n. One of four main schools of Tibetan Buddhism.
The Kagyu, Kagyü, or Kagyud school, also known as the "Oral Lineage" or Whispered Transmission school, is today regarded as one of six main schools (chos lugs) of Himalayan or Tibetan Buddhism, the other five being the Nyingma, Sakya, Jonang, Gelug and Bon. Along with the Sakya and Gelug schools, the Kagyu tradition is classified as one of the Sarma or "New Transmission" schools of Vajrayāna founded during the second diffusion of Buddhism into Tibet (diffusing the so-called "New Tantras"). It is a Red Hat sect along with the Nyingma and Sakya.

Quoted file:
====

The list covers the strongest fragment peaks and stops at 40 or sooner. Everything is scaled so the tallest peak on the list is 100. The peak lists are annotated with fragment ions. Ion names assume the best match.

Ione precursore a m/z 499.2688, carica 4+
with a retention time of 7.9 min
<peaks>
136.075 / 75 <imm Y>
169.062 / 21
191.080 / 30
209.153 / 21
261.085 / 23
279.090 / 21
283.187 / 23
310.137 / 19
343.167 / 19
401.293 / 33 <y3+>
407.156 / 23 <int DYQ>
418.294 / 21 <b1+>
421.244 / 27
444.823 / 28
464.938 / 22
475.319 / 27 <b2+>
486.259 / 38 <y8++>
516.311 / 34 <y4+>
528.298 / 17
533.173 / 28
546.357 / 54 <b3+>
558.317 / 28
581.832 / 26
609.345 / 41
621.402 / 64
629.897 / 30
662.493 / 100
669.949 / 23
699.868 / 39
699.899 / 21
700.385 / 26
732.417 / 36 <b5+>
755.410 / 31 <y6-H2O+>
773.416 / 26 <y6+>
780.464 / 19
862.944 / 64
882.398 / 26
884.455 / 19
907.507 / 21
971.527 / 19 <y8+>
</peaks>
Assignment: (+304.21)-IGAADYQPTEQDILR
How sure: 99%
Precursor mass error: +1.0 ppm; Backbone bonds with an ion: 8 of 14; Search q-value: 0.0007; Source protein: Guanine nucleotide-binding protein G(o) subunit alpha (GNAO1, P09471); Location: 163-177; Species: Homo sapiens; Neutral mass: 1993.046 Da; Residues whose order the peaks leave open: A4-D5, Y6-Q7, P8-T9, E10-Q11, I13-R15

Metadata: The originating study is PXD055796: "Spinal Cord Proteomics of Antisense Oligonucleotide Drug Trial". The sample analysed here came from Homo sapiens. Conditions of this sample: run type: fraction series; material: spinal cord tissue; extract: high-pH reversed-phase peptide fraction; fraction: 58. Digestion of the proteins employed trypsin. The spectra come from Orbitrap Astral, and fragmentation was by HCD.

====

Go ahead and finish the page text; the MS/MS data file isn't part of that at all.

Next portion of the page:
Due to the Kagyu tradition's particularly strong emphasis on guru devotion and guru yoga, and the personal transmission of esoteric instructions from master to disciple, the early Kagyu tradition soon gave rise to a bewildering number of independent sub-schools or sub-sects centered on individual charismatic Kagyu teachers and their lineages. These lineages are hereditary as well as mindstream emanation in nature.